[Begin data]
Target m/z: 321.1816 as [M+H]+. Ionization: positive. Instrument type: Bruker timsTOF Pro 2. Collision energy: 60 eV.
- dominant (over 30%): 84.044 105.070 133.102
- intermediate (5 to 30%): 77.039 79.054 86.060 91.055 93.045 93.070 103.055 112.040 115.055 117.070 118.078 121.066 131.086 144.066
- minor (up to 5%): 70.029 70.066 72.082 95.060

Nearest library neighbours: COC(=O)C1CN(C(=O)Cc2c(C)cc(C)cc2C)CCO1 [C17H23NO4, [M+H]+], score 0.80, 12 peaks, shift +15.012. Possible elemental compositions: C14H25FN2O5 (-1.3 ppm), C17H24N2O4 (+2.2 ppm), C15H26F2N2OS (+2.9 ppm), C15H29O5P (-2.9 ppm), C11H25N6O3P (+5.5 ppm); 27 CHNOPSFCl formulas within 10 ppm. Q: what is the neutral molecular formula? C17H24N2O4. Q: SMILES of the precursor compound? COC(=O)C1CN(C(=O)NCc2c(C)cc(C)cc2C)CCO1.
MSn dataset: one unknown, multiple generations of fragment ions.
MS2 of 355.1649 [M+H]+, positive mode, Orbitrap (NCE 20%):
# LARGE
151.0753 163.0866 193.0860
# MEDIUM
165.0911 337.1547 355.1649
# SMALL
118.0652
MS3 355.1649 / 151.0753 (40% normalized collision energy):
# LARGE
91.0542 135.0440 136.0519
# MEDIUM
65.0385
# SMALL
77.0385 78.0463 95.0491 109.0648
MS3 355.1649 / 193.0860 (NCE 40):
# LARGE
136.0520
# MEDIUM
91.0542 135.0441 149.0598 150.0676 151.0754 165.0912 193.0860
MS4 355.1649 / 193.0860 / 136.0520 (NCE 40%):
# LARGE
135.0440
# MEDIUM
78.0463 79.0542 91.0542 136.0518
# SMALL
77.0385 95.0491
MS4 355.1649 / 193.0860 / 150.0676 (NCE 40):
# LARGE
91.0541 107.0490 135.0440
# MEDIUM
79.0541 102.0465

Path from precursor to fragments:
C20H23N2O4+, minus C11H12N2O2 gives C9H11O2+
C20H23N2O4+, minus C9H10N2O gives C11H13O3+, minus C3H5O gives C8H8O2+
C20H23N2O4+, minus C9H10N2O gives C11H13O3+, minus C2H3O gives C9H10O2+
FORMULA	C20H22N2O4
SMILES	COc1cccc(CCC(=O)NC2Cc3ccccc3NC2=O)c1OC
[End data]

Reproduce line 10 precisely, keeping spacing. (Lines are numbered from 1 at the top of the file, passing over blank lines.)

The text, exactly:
# MEDIUM